Policies are one thing, but it will take every citizen of South Africa to work together toward water-saving to avoid a national water crisis in the future.
The clock is ticking, and South Africa cannot afford to delay the implementation of more aggressive water policies. “To avoid a state of national panic, similar to that which occurred during the energy crisis of 2014 to 2015, the government will have to act immediately. As the forces of climate change, population growth, urbanisation and industrialisation collide in South Africa, it’s vital that policymakers take aggressive measures to restore balance in the water sector.”
This is from a new Water Research Commission report, A Delicate Balance: Water Scarcity in South Africa.
Investment and political will is needed
The authors, Zachary Donnenfeld, Courtney Crooks and Steve Heddon, from the Institute for Security Studies and the Frederick S Pardeen Centre for International Futures, write that it is possible to restore stability to the country's water system, but it will take “significant financial investment and political will".
“Although the 2014-2016 droughts have catalysed a national conversation, and to some extent, brought water security into the policy debate in SA, the drought did not cause water scarcity. What the drought did was highlighting existing vulnerabilities in SA’s water system, and properly frames the magnitude of the challenge of ensuring water security for the country.”
Increase in population growth and the demand for water
While SA is a water-scarce country, there are extant, affordable technologies that government, business and private individuals could employ to help realign supply and demand while ensuring water security for future generations.
The increase in water demand is being driven by a combination of population growth, urbanisation, rising incomes, irrigation expansion, non-renewable electricity generation and a growing manufacturing sector.
Moreover, the Intergovernmental Panel on Climate Change anticipates a decline in average precipitation levels in the western part of the country, and that the entire south-western region of the country will be at increased risk of severe drought throughout this century.
Renewable water sources
While the January and February rains have offered a brief reprieve, the fact is that SA is still overexploiting its renewable water resources and without additional interventions, will continue to do so for the foreseeable future.
The report details how more than 60% of rivers are over-exploited and only one-third of the country’s leading rivers are in good condition. One-quarter of the country’s river ecosystems are in a critical state. “The consequences of overexploitation may not be evident overnight, but the ultimate losers are the exploited ecosystems and the organisms (including humans) dependent on them for survival and well-being."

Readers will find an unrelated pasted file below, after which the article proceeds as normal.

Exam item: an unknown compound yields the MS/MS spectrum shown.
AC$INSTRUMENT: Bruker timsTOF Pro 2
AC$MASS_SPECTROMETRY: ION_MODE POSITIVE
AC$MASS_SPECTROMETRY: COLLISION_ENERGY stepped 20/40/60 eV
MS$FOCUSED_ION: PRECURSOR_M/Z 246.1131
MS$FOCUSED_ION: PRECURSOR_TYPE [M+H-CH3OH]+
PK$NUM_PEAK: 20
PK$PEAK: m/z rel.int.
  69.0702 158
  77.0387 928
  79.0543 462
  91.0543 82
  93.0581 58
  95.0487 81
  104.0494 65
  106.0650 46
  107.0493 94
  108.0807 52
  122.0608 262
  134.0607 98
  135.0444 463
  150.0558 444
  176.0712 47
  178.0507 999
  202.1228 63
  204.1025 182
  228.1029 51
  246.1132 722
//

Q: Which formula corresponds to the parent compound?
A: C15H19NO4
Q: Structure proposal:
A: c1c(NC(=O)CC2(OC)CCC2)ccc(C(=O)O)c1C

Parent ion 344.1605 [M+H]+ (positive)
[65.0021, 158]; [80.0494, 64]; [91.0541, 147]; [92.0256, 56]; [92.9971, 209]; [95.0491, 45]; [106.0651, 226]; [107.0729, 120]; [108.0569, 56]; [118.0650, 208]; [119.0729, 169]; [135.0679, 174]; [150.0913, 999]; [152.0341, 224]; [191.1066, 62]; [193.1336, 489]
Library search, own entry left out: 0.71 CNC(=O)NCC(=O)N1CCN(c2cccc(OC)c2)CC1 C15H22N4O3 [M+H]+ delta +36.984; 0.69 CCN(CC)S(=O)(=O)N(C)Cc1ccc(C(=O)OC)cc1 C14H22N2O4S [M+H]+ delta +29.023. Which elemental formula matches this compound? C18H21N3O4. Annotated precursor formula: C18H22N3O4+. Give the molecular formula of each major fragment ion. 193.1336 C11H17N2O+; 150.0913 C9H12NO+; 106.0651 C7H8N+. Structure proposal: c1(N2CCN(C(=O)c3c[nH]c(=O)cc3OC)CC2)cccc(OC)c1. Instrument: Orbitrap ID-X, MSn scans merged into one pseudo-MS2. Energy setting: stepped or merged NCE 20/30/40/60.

In the Western Cape, the most severely affected area, more than 80% of rivers are being over-exploited in the Breede-Gouritz catchment and the Berg-Olifants catchment.
The problem is not limited to the Western Cape though. “Dam levels have been plummeting in the Eastern Cape as well. KwaZulu-Natal is also overexploiting about 50% of the rivers in its main catchment, where dam levels are at about 52%.”
When the ability of a river to efficiently absorb potentially harmful human particulates is diminished, there are substantial consequences of human development including an increased risk of contracting a water-borne disease. “Contaminated water is a significant driver of diarrhoeal disease, which alone is responsible for causing the death of roughly 1 600 Children per day”, according to Unicef.
Specific areas are experiencing a higher degree of water stress than others “, and if any province or municipality were to run out of water completely, it would become a national emergency”, according to the report.
Policy implementation plan for water conservation
Aggressive policies include the implementing of water conservation and demand-reduction measures.
South Africa must use water more efficiently. This can be achieved through a combination of infrastructure repairs, the implementation of new building codes, incentives to install water-efficient appliances and a tiered pricing structure. Another recommendation is to increase the amount of wastewater that is treated and reused.
About 60% of SA’s wastewater is untreated, and a survey of 88 municipalities found more than two-thirds of the wastewater treatment facilities examined did not meet minimum quality control standards.
The knock-on effect of the potential water crisis to the agricultural sector could be immense. This, in turn, could lead to a food shortage, which will affect food availability, leading to a negative effect on our countries economy and if continued to spiral out of control even worse problems.